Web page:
default local DNS caching name server

Simo Sorce simo at
Sun Apr 13 17:45:05 UTC 2014

On Sun, 2014-04-13 at 16:39 +0930, William Brown wrote:
> On Sun, 2014-04-13 at 02:53 -0400, Simo Sorce wrote:
> > On Sun, 2014-04-13 at 16:10 +0930, William Brown wrote:
> > 
> > > A system wide resolver I am not opposed to. I am against a system wide
> > > *caching* resolver. 
> > 
> > > In this case, a cache *is* helpful, as is DNSSEC. But for the other 6, a
> > > cache is a severe detriment. 
> > 
> > About the above 2, can you explain *why* ?
> > A bunch of people here, feel that it would be a great improvement, you
> > keep saying it is doomsday, yet I haven't seen a concise explanation of
> > why that would be (maybe I overlooked, apologies if so).
> > 
> > 
> > > I disable the DNS cache in firefox with developer tools. 
> > 
> > So you will be able to do the same by setting 1 configuration option in
> > unbound, or you could disable the resolver entirely.
> > 
> > Can you tell why *everybody* should have the cache disabled by default ?
> > 
> > > Additionally, a short TTL is good, for this situation, but it can't fix
> > > everything. 
> > 
> > Paul mentioned the single configuration option need to make your
> > resolver tweak the TTL locally, what else do you need ? And again why
> > your preference should be the default ? What compelling arguments can
> > you make ?
> > 
> > Simo.
> Internal and external zone views in a business. These records may
> different, and so would need flushing between network interface state
> changes.

As mentioned unbound does flush away the specific domains, so I will
write this one off. We can discuss the fine tuning for sure but it is
not a general concern.

> Additionally, local DNS caches may issues and delay diagnosis.

Just like about everything, I will write this off as well as I've seen
lack of caching causing the same difficult to diagnose issues (two
collaborating application getting different IPs for the same service and
inconsitencies between the 2 endpoints causing odd results).

So I do not think this is a generally valid concern, in the sense that
the benefits outweight the potential issues IMO.

> It's also not *needed* in a lot of setups. The business cases were to
> show that these caching layers already exist on these networks. It would
> be duplication of effort.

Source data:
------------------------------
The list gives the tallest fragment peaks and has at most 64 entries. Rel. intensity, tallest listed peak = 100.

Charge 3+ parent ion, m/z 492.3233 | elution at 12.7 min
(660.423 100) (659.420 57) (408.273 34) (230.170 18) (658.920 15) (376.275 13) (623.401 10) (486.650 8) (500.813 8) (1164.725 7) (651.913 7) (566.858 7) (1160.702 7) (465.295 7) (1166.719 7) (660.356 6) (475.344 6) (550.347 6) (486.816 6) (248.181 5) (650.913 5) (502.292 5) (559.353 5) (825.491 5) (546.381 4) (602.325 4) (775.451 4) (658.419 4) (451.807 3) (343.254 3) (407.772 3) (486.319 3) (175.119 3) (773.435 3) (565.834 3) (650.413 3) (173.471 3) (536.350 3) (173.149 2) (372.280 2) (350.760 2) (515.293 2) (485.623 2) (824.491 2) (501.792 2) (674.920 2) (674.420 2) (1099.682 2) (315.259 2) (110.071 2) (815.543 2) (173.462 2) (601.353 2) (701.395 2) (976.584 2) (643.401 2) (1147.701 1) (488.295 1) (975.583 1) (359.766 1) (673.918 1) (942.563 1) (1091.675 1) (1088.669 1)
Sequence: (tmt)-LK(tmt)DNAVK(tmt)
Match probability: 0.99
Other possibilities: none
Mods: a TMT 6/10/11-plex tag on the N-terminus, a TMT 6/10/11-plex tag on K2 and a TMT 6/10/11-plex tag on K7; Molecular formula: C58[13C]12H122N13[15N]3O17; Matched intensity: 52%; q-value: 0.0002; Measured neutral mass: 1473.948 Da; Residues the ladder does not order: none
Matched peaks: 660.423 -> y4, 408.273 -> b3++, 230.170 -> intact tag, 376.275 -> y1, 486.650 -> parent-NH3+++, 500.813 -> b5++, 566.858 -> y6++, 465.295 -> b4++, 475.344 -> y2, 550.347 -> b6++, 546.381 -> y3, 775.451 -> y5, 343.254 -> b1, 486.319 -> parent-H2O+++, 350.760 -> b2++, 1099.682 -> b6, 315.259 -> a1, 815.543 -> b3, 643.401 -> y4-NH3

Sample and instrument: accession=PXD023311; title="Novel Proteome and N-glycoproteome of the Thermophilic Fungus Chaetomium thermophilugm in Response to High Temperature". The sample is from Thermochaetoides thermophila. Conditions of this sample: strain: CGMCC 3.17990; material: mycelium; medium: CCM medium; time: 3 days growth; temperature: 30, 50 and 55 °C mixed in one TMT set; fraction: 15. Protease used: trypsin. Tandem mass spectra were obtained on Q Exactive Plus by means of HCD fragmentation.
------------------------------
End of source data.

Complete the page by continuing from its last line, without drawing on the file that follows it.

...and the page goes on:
Not really, it would reduce unnecessary traffic, and give you for free a
bit of server affinity in general a good thing for most cases.
Whether it is *needed* or not depends on the situation, however my
sensation over many years is that a cache would bring more benefits than
not. I have had a lot more issues with flaky networks on machine w/o a
cache than one those with a cache, browsing in particular becomes
erratic on networks with high packet loss or flakey DNS server when you
do not have a cache as UDP packets are easily lost while TCP connection
can retry and recover more quickly, so the DNS is the one that causes
more issues and delays for the browser.

> In businesses, it's also common place to have a low-ish ttl (Say 5
> minutes) and when a system is migrated, they swap the A/AAAA records to
> the new system. The dns servers on the network are updated, but the
> workstation has the old record cached.

If the TTL is 5 minutes, the cache will expire in 5 minutes too.

> Without a local cache, they would query the local server again, which is relatively cheap.

And tey will do the same with a local cache, local caches *will* respect
TTLs of course!

>  IE: It keeps
> users happier even if they only needed to wait 5 minutes. Some people
> like things to be instant. 

And some people want unicorns, nobody prevent those people from
disabling this default. My personal experience is that these are rare
events and are not that important, and can be properly handled by admins
by lowering the TTLs in advance of a planned outage by bringing them
down to very short timeouts or even 0.

> It's certainly not the end of the world, but it's adding more
> complexity, and a potential source of issues. 

And also a source of benefits, as always it is a matter of balance, and
with the advent of DNSSEC I personally think the balance has definitely
tipped in favor of a *default* local resolver cache. (note: the
*default*, it means it is not bolted on, you can easily replace it like
you do for other services, for example the first thing I do on my
machines is to throw sendmail out the window and bring in postfix, it's
not a big deal, kisckstarts makes it trivial too).

> There is additionally, some confusion: It sounds like Paul wants to add
> the resolver to only forward queries for the local domain name to the
> local name servers. But this is impossible to discover all possible
> local domain names that are available. 

I think the default will be to forward everything to the DHCP provided
nameservers, and forward to specific servers per specific domain on
resources like VPN (unless otherwise configured, and there are already
knobs for that).

> tl;dr - DNSSEC I believe is a good thing (Even if it's rare). I don't
> think there are "benefits" to caching except in a minor number of cases
> where existing DNS caching mechanisms aren't in place. We are adding a
> layer of caching complexity that doesn't solve a real problem. 

I guess you do not travel much with a laptop on unreliable networks,
there a local cache makes a big difference. I think it is a great
default for workstations, and debatable for servers if it weren't for
DNSSEC, which again makes it a good default for server too.

If you want machines on your network to not cache locally much, just
change your local DNS servers to change TTLs to 0 or a very low amount,
problem solved.


Simo Sorce * Red Hat, Inc * New York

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